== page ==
Mobile health (mHealth) apps offer a range of benefits. There are nutrition-tracking apps that help us count calories, sleep apps are meant to track our sleep patterns, and stress-management apps help us calm our mind. These apps make suggestions for us to follow. However, in these apps, reinforcement learning algorithms that adapt to one's context without learning personalized policies might fail to distinguish between the needs of individuals. Therefore, the effectiveness of any type of health app requires delivering recommendations at useful times, and at the same time avoid overtreatment.
Researchers at three major U.S. universities – Harvard, Stanford and the University of Michigan – proposed an artificial intelligence (AI) framework they claim could deliver recommendations via smartphone that encourage healthier lifestyles. They named their new system IntelligentPooling, reports Kyle Wiggers on VentureBeat.
“We present IntelligentPooling, which learns personalized policies via an adaptive, principled use of other users' data,” the researchers wrote.
To bolster training, the recommendations can be personalized and data on other users made available. Researchers claim this approach reduces regret – i.e., the number of actions taken when there was a better choice in hindsight — by 26%.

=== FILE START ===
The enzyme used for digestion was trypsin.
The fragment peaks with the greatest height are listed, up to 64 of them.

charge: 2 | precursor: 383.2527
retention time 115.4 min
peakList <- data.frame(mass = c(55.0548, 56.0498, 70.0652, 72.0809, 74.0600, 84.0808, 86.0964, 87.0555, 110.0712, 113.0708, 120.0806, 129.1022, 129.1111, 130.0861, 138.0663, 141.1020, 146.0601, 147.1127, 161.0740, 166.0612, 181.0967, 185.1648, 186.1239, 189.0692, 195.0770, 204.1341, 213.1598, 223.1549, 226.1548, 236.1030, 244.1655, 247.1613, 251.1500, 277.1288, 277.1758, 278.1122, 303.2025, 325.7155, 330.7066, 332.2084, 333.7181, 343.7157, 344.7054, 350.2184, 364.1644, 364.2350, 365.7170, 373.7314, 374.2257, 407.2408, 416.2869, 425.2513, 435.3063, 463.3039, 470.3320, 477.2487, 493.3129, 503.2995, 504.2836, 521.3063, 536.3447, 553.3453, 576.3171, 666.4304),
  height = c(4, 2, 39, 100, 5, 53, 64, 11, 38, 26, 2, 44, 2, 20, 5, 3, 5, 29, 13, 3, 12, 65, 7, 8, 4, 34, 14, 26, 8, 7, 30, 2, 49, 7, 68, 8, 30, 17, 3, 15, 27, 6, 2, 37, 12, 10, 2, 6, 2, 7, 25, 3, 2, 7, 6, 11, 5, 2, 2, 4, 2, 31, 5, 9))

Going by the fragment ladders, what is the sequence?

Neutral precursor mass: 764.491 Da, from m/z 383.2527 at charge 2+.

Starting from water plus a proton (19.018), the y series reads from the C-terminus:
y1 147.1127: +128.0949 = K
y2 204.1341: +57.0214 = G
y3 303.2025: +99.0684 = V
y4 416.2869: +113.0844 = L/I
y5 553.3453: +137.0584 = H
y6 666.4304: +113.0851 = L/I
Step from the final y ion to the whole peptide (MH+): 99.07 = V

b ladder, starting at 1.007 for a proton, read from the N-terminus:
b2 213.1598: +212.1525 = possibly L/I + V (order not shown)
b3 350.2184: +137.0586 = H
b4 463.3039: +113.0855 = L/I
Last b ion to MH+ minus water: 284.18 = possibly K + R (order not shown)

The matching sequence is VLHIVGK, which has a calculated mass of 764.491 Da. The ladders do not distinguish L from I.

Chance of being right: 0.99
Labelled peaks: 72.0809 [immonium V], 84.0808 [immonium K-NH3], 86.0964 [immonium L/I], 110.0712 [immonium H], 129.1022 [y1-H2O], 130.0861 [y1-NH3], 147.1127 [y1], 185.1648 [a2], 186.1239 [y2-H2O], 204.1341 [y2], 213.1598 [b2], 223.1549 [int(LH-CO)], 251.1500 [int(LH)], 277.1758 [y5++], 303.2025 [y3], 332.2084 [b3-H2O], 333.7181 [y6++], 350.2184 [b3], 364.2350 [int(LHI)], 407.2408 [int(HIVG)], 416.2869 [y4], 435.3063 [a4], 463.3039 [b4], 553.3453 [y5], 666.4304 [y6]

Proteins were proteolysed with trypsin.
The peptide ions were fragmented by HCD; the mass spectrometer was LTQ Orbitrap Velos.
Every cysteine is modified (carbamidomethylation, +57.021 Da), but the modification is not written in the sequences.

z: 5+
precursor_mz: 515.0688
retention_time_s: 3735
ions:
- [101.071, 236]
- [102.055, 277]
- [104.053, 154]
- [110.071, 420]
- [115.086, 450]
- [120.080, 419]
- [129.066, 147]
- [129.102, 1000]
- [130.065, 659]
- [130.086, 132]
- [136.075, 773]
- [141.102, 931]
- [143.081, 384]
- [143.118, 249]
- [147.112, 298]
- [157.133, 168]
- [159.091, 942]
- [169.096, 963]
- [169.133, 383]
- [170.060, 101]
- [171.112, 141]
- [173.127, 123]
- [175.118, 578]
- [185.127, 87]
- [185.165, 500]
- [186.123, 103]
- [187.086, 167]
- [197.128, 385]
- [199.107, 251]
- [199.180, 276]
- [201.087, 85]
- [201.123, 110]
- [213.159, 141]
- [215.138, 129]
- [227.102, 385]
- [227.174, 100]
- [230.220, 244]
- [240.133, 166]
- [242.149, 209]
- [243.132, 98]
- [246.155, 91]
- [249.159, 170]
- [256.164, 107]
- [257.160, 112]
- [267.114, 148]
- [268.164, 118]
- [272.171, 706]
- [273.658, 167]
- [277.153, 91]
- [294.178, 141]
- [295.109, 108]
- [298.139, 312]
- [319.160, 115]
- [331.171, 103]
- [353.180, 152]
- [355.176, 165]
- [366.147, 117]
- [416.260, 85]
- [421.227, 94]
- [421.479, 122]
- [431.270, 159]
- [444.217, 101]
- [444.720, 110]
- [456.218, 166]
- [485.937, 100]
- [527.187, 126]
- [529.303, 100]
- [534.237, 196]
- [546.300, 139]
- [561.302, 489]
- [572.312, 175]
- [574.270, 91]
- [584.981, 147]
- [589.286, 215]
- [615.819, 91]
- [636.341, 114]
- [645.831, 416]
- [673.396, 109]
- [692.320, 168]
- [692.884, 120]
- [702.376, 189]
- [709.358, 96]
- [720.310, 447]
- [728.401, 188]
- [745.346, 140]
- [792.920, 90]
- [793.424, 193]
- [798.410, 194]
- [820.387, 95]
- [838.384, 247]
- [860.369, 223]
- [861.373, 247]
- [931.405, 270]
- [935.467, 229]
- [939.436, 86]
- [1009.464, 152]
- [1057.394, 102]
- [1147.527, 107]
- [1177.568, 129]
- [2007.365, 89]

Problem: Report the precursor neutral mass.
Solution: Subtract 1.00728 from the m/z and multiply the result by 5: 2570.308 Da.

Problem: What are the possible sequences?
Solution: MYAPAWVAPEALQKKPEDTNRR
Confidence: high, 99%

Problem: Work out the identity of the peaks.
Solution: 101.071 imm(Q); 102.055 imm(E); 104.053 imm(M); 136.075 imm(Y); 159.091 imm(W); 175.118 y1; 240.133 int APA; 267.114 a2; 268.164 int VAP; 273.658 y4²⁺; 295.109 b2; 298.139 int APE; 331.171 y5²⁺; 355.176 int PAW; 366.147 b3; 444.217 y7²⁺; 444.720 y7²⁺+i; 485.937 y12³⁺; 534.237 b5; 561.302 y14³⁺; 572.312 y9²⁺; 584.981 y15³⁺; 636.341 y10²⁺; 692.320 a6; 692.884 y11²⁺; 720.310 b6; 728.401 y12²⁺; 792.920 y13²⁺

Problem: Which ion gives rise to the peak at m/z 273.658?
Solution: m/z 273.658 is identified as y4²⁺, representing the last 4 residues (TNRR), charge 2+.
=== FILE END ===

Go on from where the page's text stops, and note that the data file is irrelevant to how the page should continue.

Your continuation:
“We show that IntelligentPooling achieves an average of 26% lower regret than state-of-the-art across all generative models. Additionally, we inspect the behavior of this approach in a live clinical trial, demonstrating its ability to learn from even a small group of users,” the researchers wrote.
The goal of IntelligentPooling is to learn an optimal policy for when and how to intrude for every individual and context. Over time, the system develops personalized treatment policies for each user, algorithmically learning from data pooled from the users’ devices.
The researchers conducted a study on 10 people with Stage 1 hypertension. Each individual was equipped with a Fitbit Versa smartwatch. Results showed that IntelligentPooling was able to determine whether to make an activity suggestion based on 107 data points from all users; autonomously, it could decide to send (or not send) a notification with a suggestion, the VentureBeat report said.